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Clarifying Rule Changes Regarding Accounting for Medicare Bad Debts

TransUnion Healthcare
Blog Post03/22/2021
Business
Clarifying Rule Changes Regarding Accounting for Medicare Bad Debts image

Many clarifications to Medicare Bad Debt rules were included as part of the IPPS Final Rule for 2021, leaving healthcare providers with questions. One portion of the rule causing confusion is related to the Accounting Standard Update Topic 606 and Accounting for Medicare Bad Debt. While it’s clear the purpose of the final rule is to prevent hospitals from writing off Medicare Bad Debts to a contractual allowance account, some uncertainty may still exist. For example, the final rule seems to make a distinction of the account title to be used for bad debts write offs for cost reports beginning prior to 10/01/20 and for those beginning on or after 10/01/20.  

Why does it matter to Medicare how a hospital handles Medicare Bad Debts within their accounting system?
According to the final rule, “Medicare regulations require providers to follow standardized definitions, accounting, statistics and reporting practices that are widely accepted in the hospital and related fields” (See 42 CFR 413.20(a)). With that in mind, through this rule, CMS is attempting to:

  • Use specific terminology from ASU Topic 606 in 413.89. Note: Topic 606 was implemented by the FASB to implement consistency across all industries, not only healthcare.
  • Codify the use of an expense account rather than a contractual allowance.

The Final Rule specifically states that for cost reporting periods beginning prior to 10/01/2020, bad debts cannot be written off to a contractual allowance account. How does this intersect with the MLN Special Edition article from April 4, 2019, which states that Medicare bad debts can be written off to a contractual allowance account for cost reporting periods beginning before 10/01/2019?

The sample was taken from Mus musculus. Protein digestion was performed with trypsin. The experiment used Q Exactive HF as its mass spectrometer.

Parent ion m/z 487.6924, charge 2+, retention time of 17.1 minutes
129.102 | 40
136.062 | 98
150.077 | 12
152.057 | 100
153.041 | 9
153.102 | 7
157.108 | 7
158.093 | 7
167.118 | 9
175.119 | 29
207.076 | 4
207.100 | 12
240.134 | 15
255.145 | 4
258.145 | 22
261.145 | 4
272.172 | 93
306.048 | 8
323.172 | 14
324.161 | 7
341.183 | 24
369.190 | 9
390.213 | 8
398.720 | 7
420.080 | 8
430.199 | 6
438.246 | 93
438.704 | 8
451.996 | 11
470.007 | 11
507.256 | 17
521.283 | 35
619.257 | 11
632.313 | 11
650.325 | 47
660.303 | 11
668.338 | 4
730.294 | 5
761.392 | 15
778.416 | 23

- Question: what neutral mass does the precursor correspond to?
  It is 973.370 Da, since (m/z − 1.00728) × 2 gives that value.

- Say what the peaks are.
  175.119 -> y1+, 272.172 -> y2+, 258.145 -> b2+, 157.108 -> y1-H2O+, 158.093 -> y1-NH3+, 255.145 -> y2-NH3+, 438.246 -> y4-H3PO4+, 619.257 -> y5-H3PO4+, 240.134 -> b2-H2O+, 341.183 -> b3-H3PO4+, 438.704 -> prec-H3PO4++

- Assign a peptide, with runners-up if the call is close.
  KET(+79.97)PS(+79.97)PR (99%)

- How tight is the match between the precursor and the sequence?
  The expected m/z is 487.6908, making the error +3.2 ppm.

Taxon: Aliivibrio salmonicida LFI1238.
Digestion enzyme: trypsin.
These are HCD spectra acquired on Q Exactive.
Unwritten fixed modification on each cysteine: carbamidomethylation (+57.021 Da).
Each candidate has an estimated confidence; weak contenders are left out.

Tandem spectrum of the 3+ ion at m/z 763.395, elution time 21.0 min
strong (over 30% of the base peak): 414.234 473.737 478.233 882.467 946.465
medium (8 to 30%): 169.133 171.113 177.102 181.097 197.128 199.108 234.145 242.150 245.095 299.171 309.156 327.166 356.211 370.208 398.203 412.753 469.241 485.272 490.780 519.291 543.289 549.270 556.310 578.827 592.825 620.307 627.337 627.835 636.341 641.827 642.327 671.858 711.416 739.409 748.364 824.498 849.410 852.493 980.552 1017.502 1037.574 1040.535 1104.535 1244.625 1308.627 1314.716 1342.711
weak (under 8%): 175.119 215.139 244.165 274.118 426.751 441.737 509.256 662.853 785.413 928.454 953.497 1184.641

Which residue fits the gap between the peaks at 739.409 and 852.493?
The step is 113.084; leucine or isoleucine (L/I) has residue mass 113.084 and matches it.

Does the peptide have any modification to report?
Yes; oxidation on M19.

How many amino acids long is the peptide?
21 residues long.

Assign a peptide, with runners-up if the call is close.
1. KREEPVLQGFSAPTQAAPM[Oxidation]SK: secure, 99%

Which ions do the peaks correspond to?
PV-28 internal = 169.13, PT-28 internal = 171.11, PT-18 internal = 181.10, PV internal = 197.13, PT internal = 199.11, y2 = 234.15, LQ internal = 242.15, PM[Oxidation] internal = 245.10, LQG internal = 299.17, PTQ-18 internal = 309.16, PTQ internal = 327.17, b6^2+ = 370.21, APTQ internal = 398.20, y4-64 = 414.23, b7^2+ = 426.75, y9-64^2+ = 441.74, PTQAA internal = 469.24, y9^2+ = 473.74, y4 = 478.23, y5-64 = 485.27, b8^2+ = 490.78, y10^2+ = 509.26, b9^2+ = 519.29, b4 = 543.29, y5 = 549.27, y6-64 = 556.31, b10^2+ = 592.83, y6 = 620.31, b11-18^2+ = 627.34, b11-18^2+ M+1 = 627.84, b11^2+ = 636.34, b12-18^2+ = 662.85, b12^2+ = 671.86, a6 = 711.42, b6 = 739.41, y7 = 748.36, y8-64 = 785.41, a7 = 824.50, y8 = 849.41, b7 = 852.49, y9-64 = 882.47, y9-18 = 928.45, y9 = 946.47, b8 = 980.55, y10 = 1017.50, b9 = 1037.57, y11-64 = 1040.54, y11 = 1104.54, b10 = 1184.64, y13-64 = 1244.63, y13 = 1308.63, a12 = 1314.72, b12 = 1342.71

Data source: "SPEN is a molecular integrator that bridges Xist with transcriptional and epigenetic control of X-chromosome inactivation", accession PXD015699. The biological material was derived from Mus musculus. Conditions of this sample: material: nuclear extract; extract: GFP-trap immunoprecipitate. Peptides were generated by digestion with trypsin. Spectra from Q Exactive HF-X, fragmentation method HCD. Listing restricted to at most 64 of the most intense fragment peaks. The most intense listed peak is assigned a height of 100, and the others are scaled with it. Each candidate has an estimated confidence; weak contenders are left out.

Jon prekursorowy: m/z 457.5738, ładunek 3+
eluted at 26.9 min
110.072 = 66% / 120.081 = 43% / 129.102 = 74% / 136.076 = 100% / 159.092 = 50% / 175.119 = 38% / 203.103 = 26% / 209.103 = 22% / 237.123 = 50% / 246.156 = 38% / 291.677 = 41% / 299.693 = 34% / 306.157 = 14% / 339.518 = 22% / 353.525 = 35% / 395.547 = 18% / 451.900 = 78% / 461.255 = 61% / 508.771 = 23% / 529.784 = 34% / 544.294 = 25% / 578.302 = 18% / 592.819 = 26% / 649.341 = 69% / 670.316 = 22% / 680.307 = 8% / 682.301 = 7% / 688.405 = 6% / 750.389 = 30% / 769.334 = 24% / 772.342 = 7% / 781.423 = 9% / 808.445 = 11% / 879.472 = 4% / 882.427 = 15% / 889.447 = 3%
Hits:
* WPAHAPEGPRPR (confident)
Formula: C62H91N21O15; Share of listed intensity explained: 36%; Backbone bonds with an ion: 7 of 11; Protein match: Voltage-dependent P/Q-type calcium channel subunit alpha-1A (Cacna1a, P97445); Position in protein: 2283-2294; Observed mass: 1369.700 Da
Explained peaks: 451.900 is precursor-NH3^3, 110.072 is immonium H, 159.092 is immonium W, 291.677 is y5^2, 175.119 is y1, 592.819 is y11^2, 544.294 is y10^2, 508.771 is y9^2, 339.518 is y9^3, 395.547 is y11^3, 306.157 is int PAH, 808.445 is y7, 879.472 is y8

Our TransUnion Healthcare team believes CMS will take the following approaches.

For cost reporting periods beginning before Oct. 1, 2019: Pursuant to the IPPS 2021 Final Rule, providers can’t write off Medicare bad debts to a contractual allowance account and must instead charge bad debts to an expense account for uncollectible accounts. However, given the provisions of the MLN article, and statements in the preamble to the Final Rule, it’s likely CMS will afford MACs discretion to allow bad debts written off to contractual allowance accounts in the “flexibility notice period” (i.e., cost reporting periods beginning before October 1, 2019).

For cost reporting periods beginning between Oct. 1, 2019 and Sept. 30, 2020: Providers can’t write off Medicare bad debts to a contractual allowance account and must charge bad debts to an expense account for uncollectible accounts. 

For cost reporting periods beginning on or after Oct. 1, 2020: Providers can’t write off Medicare bad debts to a contractual allowance account and must record the bad debts as implicit price concessions resulting in a reduction in revenue.

What should I be asking my MAC?
Knowing what your MAC is doing to best manage this rule is helpful. Some questions to consider asking include:

  • Will your focus be primarily on whether bad debts are written off to a contractual allowance rather than the write off distinction to an expense account or an implicit price concession that results in a reduction in revenue?
  • Will you require specific names for the accounts?
  • If we’re still writing off bad debts to contractual allowance accounts, will journal entries to move from a contractual account to an acceptable account be allowed?
    • Note: Ask this well before your cost reporting period ends so an adjustment can be made properly within your fiscal year.

Next steps
It’s important to get your questions answered as soon as possible in order to maximize reimbursement in the year the account was deemed uncollectible. Delays in proper handling could significantly impact your Medicare Bad Debt reimbursement. It’s recommended you remain in contact with your MAC and accounting firm to stay informed of the latest issues related to bad debt accounting (both Medicare and non-Medicare).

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